Speed Is Not Exciting
I recently found myself way out of my depth. I was riding a motorcycle in a country where the road rules were advisory at best, with a group of guys who were far more experienced, on a machine more powerful than I’d ever ridden. A recipe for disaster. There were downhill hairpin turns that challenged my balance and coordination and the speed at which we were riding was in direct conflict with my innate sense of self-preservation. I eventually grew more comfortable over the course of the day and afterwards reflected on the progress I’d made, and in doing so couldn’t help but compare it to our daily training at Perpetua.
When in the gym, our bodies are the machines. Changes here can be likened to physical adaptations; an upgrade to the chassis of a bike akin to increased muscle mass, engine upgrades representing improved lung capacity and blood composition. The rider, then, comes to embody the neurological adaptations of training. Cornering techniques, throttle and brake control all represent the various adaptations we make in the brain. This applies just as much to efficiency in the more basic movements like the burpee as it does to proficiency and beyond in the more complex movements like high skill gymnastics and the olympic lifts. A powerful bike controlled by an unskilled rider is just as deficient as an expert on a scooter. Our training is designed within a contextual template developed by Kenny Kane of CrossFit LA, ensuring that both the physical and neurological are improved together through the different focus of each day; Practice, Competition and Mental Toughness.
Practice: A practice day is where the machine gets upgraded and tested. Strength is built through progressive barbell and gymnastics work. We rev the engines to increase our aerobic capacity without taking ourselves to or beyond the absolute limit. These are the days to have fun making mistakes in conditioning work. Experiment with sustainable rep ranges in the conditioning pieces or with scaling options during the workout. You might sometimes gas yourself out, and while this should not be the intention going into the workout, doing so every so often helps you to learn valuable lessons.
These are the days where we learn and refine new skills, making our movements more efficient, allowing us to move safely with more speed and confidence. Movement quality on these days is of the utmost importance.
Competition: This is a race day, the application of everything we’ve done in practice. Pacing and scaling options should be planned out prior to execution in order to optimise performance in the same way that a rider would memorise a racetrack. We should have a good idea of our sustainable rep ranges from our practice days and should look to stay within them. If we blow out the engine here it will waste precious time. With that said, we should push as hard as our skill and engine allows.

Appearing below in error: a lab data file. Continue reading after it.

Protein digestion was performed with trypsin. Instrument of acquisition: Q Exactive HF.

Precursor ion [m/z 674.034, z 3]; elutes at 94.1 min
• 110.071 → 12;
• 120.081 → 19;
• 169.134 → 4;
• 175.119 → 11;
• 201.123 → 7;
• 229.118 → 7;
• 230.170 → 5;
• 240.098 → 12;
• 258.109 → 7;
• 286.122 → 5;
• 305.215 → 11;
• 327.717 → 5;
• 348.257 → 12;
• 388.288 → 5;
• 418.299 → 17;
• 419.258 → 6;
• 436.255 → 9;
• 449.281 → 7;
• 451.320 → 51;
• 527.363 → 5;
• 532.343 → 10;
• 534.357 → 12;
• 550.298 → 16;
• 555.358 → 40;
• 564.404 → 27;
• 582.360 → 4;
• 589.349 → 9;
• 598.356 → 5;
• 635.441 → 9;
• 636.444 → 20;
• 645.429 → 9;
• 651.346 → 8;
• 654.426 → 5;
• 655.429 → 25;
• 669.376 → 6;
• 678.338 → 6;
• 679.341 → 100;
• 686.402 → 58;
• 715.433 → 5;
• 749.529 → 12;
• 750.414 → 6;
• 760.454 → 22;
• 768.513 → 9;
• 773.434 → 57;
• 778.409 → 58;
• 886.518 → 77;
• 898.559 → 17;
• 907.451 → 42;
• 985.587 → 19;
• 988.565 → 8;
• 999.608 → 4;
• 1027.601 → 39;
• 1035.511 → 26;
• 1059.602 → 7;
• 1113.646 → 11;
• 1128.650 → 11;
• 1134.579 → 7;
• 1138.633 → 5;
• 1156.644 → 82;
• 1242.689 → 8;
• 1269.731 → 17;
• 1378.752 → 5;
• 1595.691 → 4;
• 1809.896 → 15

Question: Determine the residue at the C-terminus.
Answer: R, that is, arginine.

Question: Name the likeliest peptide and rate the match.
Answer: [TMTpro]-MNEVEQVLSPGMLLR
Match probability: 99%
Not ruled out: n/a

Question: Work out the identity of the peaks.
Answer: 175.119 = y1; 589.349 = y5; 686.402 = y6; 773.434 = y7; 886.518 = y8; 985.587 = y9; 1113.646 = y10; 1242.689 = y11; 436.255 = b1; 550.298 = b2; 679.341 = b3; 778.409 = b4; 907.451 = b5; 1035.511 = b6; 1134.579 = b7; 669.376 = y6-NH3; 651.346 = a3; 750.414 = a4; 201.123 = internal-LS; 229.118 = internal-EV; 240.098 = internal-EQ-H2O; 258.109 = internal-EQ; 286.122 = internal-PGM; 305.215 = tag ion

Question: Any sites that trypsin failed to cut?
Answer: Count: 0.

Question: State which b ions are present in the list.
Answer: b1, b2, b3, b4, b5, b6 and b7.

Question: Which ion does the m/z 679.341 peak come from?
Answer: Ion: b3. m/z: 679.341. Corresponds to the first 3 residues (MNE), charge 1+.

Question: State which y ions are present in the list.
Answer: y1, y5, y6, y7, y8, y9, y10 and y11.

The difficulty of the racetrack represents the skill set required for the workout. High skill gymnastics like muscle-ups and handstand pushups should not be taken on at speed by the inexperienced as they’ll either slow you down to the point of tedium or, much worse, pose the risk of injury. You’ll get far more from an appropriately scaled workout than you will from tackling something that is beyond you, and you’ll get much more enjoyment from it.
Mental Toughness: These days are like a drag race. Simple, brutal and more mental than physical. The machine will always have more capacity for speed than the rider, who will limit it in the interest of safety. On these days we look to push past our mental barriers and find comfort in the uncomfortable. The best example here is Open Workout 12.1: 7 minutes of burpees. Physically, you can always do another burpee, but your body will tell you that you need to stop. Hold on, you’re capable of far more than you think in that moment.
Returning to the title of this piece for a moment, what do I mean by speed not being exciting? To me, speed never has been. Acceleration on the other hand, THAT is exciting. You can be on a motorway for an hour and creep up to 120mph without even realising; the change is gradual, imperceptible, unexciting. This gradual acceleration represents our practice days and their sustainability is the reason that they make up 70% of our training. Going from 0-60mph in four seconds? These are our Mental Toughness days, exciting almost to the point of inducing fear and completely unsustainable in the long term, hence their infrequent inclusion at 10% of our programming. Competition days live in between these two, making up 20% of our training; unsustainable in their intensity but valuable, exciting and a great gauge of progress.
Approach these days with the appropriate mindset and over time you’ll creep up in skill, strength and speed without even realising it.